PG&E and Exelon Boast Nation's Lowest CO2 Emissions Rates

PG&E and Exelon Boast Nation's Lowest CO2 Emissions Rates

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Pacific Gas and Electric Co. and Exelon are the nation's fifth and 35th largest power producers yet they boast the lowest carbon dioxide emissions rates of the top 100 electric utilities in the U.S., a new report shows. PG&E uses no coal in its portfolio, while Exelon is the nation's largest nuclear operator in the U.S.

On the other end of the spectrum is Big Rivers Electric, the Kentucky-based cooperative that is the nation's 79th largest power producer but holds the highest CO2 emissions ranking. According to the report, Big Rivers Electric's emissions rate approached 2,500 pounds of CO2 emissions per megawatt hour of electricity generated.

These are among the findings of "Benchmarking Air Emissions of the 100 Largest Electric Power Producers in the United States," a new report aimed at helping investors weigh the air pollution-related business risks of utilities in their portfolio. At the same time, the report can be used to help companies compare their performance to their peers, and inform policymakers charged with addressing emissions challenges.

“Power companies have been on notice for more than a decade that they will need to cut their emissions of carbon dioxide and other pollutants," Dan Lashof, Climate Center Director at the Natural Resources Defense Council (NRDC), said in a statement this week. "This report shows which companies have made smart decisions to position themselves for the transition to clean energy and which are lagging.”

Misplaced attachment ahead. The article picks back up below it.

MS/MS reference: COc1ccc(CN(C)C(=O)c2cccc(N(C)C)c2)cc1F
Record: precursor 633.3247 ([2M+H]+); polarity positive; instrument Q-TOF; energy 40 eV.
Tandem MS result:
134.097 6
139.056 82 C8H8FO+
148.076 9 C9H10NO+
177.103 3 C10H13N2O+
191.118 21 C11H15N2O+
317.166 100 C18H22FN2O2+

The NRDC, Ceres, Constellation Energy, Entergy Corp. and the Public Service Enterprise Group produced the report. It also includes 2008 performance data for emissions of sulfur dioxide (SO2), nitrogen oxides (NOx) and mercury, all of which are linked to environmental and public health issues.

There are more than 5,500 power plants in the U.S. that produced roughly 4.1 billion megawatt house of electricity in 2008. Nearly half of power production comes from coal.

SO2 and NOx emissions fell 54 percent and 52 percent, respectively, largely due to regulations requiring the installation of pollution control equipment. Over the last 20 years, CO2 emissions from U.S. power plants have risen 30 percent, but actually declined 2.1 percent in 2008.

While CO2 isn't yet regulated, Congress is reportedly considering a shift to an energy bill that would restrict emissions from power plants only, rather than an economy-wide cap-and-trade bill that has stalled in the Senate.

The electric power industry is responsible for 39 percent of U.S. CO2 emissions.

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